# 4.2 - Sampling Distribution of the Sample Proportion

4.2 - Sampling Distribution of the Sample Proportion

Before we begin, let’s make sure we review the terms and notation associated with proportions:

• $p$ is the population proportion. It is a fixed value.
• $n$ is the size of the random sample.
• $\hat{p}$ is the sample proportion. It varies based on the sample.

The following example will illustrate how to find the sampling distribution for an example where the population is small.

## Sample Proportions with a Small Population: Favorite Color In a particular family, there are five children. Their names are Alex (A), Betina (B), Carly (C), Debbie (D), and Edward (E). The table below shows the child’s name and their favorite color.

Name

Alex (A)

Betina (B)

Carly (C)

Debbie (D)

Edward (E)

Color

Green

Blue

Yellow

Purple

Blue

We are interested in the proportion of children in the family who prefer the color blue, and from the table, we can see that $p = .40$ of the children prefer blue.

Similar to the pumpkin example earlier in the lesson, let's say we didn't know the proportion of children who like blue as their favorite color. We'll use resampling methods to estimate the proportion. Let’s take $n=2$ repeated samples, taken without replacement. Here are all the possible samples of size $n=2$ and their respective probabilities of the proportion of children who like blue.

Sample

P(Blue)

Probability

AB

1/2

1/10

AC

0

1/10

0

1/10

AE

1/2

1/10

BC

1/2

1/10

BD

1/2

1/10

BE

1

1/10

CD

0

1/10

CE

1/2

1/10

DE

1/2

1/10

The probability mass function (PMF) is:

 P(Blue) Probability 0 1/2 1 3/10 6/10 1/10

The graph of the PMF:

#### Sampling Distribution of P(Blue)

The true proportion is $p=P(Blue)=\frac{2}{5}$. When the sample size is $n=2$, you can see from the PMF, it is not possible to get a sampling proportion that is equal to the true proportion.

Although not presented in detail here, we could find the sampling distribution for a larger sample size, say $n=4$. The PMF for n=4 is...

 P(Blue) Probability 1/4 1/2 2/5 3/5

As with the sampling distribution of the sample mean, the sampling distribution of the sample proportion will have sampling error. It is also the case that the larger the sample size, the smaller the spread of the distribution.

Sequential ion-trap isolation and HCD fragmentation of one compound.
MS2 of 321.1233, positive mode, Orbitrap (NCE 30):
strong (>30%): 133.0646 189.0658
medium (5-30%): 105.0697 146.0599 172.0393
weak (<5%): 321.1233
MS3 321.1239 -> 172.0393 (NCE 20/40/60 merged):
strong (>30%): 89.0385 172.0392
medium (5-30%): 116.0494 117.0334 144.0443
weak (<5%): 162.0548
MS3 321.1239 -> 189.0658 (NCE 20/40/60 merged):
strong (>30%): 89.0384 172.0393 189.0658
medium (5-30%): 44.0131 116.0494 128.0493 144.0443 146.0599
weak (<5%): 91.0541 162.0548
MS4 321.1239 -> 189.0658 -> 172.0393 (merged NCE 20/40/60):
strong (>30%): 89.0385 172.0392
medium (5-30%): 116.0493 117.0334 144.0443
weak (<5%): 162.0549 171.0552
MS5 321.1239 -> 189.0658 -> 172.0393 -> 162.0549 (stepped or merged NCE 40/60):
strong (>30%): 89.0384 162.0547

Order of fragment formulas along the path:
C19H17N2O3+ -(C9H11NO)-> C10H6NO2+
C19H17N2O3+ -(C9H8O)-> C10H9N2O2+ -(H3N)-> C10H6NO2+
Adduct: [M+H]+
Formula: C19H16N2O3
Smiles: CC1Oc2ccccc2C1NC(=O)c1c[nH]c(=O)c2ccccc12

## Example 4-3 Resampling with StatKey

Using StatKey, we resample a 1000 times from populations that have probabilities of success, 0.1, 0.9, and 0.5 respectively with a sample size of $n=25$. The video shows the resulting distributions.

# 4.2.1 - Normal Approximation to the Binomial

4.2.1 - Normal Approximation to the Binomial

For the sampling distribution of the sample mean, we learned how to apply the Central Limit Theorem when the underlying distribution is not normal. In this section, we will present how we can apply the Central Limit Theorem to find the sampling distribution of the sample proportion. Let’s start by defining a Bernoulli random variable, $Y$.

Bernoulli Random Variable $\boldsymbol{Y}$

For an experiment that results in a success or a failure , let the random variable equal 1, if there is a success, and 0 if there is a failure. Therefore,

$f(y)=\begin{cases} 1 & \text{success}\\ 0 & \text{failure}\end{cases}$

and let $p$ be the probability of a success.

The Bernoulli random variable is a special case of the Binomial random variable, where the number of trials is equal to one.

Suppose we have, say $n$, independent trials of this same experiment. Then we would have $n$ values of $Y$, namely $Y_1, Y_2, ...Y_n$.

If we define $X$ to be the sum of those values, we get...

$X=\sum_{i=1}^n Y_i$

$X$ is then a Binomial random variable with parameters $n$ and $p$.

You are probably wondering what this has to do with the sampling distribution of the sample proportion. Well, suppose we have a random sample of size $n$ from a population and are interested in a particular “success”. Let the probability of success be $p$. We can label the successes as 1 and the failures as 0. The sample proportion, $\hat{p}$ would be the sum of all the successes divided by the number in our sample. Therefore,